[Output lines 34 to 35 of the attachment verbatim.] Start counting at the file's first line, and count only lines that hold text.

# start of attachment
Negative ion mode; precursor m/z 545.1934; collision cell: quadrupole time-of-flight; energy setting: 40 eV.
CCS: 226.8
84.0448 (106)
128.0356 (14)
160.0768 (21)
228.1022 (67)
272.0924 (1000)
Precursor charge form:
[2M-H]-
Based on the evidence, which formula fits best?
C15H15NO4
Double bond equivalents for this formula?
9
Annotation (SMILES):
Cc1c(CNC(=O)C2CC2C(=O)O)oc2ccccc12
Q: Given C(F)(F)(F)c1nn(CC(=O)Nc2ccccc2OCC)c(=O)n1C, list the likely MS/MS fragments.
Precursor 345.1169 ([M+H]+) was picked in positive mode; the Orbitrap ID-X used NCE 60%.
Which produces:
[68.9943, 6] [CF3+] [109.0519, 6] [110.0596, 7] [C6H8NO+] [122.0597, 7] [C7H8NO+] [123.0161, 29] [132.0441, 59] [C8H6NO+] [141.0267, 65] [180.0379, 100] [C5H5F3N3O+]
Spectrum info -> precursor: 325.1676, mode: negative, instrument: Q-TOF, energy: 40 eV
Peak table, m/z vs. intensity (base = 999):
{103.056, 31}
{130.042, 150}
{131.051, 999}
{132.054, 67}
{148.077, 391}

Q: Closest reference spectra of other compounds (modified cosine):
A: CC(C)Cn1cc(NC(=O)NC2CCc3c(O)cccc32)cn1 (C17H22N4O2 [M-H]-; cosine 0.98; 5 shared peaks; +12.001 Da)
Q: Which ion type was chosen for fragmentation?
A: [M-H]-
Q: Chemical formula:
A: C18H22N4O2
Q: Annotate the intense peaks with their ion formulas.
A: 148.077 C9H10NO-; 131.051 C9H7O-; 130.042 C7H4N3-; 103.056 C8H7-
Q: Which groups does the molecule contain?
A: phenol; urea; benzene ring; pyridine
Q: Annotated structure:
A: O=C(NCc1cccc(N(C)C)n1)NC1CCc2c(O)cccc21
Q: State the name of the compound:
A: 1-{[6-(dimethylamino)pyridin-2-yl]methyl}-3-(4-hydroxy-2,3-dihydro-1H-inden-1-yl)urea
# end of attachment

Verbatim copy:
A: 148.077 C9H10NO-; 131.051 C9H7O-; 130.042 C7H4N3-; 103.056 C8H7-
Q: Which groups does the molecule contain?